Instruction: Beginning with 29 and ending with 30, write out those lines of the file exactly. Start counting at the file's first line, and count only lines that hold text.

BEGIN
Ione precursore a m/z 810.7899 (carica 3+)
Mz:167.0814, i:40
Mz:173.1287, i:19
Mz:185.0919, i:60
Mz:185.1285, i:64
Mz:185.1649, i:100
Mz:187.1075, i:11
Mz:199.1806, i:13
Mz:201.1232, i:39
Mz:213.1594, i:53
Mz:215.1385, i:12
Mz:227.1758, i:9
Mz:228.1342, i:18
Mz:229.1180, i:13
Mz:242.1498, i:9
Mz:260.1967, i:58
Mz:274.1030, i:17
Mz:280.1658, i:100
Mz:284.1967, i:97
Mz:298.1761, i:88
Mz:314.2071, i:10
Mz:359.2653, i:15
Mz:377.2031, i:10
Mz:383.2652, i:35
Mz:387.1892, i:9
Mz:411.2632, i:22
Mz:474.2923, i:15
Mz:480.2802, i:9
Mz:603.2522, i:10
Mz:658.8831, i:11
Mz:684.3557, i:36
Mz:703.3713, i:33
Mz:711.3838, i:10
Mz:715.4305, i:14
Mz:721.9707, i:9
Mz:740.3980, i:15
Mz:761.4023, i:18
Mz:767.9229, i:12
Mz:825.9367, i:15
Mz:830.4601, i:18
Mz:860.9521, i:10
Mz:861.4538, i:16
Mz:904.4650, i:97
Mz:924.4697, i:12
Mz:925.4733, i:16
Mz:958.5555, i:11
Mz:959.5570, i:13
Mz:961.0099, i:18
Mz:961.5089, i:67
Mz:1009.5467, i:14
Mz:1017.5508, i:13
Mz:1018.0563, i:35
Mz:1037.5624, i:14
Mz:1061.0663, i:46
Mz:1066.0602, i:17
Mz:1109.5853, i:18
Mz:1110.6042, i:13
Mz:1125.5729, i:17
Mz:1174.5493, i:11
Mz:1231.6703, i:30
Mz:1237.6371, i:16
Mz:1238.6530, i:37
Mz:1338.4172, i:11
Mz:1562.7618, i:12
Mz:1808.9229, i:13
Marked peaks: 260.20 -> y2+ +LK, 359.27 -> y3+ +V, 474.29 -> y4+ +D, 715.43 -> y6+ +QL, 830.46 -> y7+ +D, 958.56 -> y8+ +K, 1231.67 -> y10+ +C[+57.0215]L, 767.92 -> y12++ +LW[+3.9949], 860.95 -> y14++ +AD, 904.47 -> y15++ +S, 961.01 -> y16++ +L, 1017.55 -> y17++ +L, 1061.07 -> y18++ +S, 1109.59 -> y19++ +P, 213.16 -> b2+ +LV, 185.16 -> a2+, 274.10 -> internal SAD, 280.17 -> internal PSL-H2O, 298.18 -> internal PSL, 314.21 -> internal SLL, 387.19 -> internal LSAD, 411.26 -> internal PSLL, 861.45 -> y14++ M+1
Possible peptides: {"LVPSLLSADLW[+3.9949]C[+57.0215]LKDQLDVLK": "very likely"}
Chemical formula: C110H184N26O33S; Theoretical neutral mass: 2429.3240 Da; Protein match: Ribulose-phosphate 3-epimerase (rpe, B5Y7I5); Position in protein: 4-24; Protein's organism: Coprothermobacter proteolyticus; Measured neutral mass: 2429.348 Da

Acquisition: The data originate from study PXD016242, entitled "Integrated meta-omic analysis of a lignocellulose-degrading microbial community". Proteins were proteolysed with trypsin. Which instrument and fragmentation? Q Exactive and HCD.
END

Mz:603.2522, i:10
Mz:658.8831, i:11